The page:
Tuesday, May 30, 2023

High-Yielding Utilities With A Growing Dividends

Long considered the domain of “widows and orphans”, utilities have developed a somewhat stodgy reputation. Why are utilities considered good for widows and orphans?

Here a few reasons: 
1. They are generally less volatile than the market as a whole (low beta). 
2. Their products are something that people continue to need and use no matter what the economy is doing, thus, 
3. Their dividends tend to be more stable and secure.

Utilities would be the perfect dividend income investment, except for one thing – they tend to have a very low dividend growth rate. As such, you wouldn’t want a whole portfolio of utilities and you need to be very selective in which utilities are included in your portfolio, and when they are purchased.

The dividend growth rate is a key metric in many calculations. As such, I use a conservative estimate as follows: The minimum dividend growth rate of the 1, 3, 5, 7, 10 year compound annual growth rate or 15%, if dividends grew on average in excess of 15% for each consecutive 4 year period, within the last 10 years of history.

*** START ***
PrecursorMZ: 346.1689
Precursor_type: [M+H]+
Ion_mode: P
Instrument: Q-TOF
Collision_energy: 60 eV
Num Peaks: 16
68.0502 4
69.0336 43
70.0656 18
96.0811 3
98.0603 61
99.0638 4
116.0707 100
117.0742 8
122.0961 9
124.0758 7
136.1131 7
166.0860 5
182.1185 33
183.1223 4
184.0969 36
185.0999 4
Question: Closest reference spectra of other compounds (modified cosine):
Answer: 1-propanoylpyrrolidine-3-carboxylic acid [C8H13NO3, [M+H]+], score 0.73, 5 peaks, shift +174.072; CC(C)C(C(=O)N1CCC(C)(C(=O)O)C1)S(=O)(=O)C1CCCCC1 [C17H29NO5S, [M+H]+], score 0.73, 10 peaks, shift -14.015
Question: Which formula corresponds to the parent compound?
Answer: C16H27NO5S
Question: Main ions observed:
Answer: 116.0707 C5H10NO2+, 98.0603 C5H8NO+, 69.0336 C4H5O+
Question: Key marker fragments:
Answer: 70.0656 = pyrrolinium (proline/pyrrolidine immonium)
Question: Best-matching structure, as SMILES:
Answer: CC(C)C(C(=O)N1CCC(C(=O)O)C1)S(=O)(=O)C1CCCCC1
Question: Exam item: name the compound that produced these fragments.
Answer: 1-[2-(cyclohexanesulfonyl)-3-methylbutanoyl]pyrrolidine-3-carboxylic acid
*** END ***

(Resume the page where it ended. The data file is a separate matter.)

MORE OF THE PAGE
My database, D4L-Data, is an Open Office spreadsheet containing more than 20 columns of information on the 150+ companies that I track. The data is sortable and has built-in buttons and macros to make it easy to use. Companies included in the list are those that have had a history of dividend growth. The D4L-Data spreadsheet is a part of D4L-Premium Services and is updated each Saturday for subscribers.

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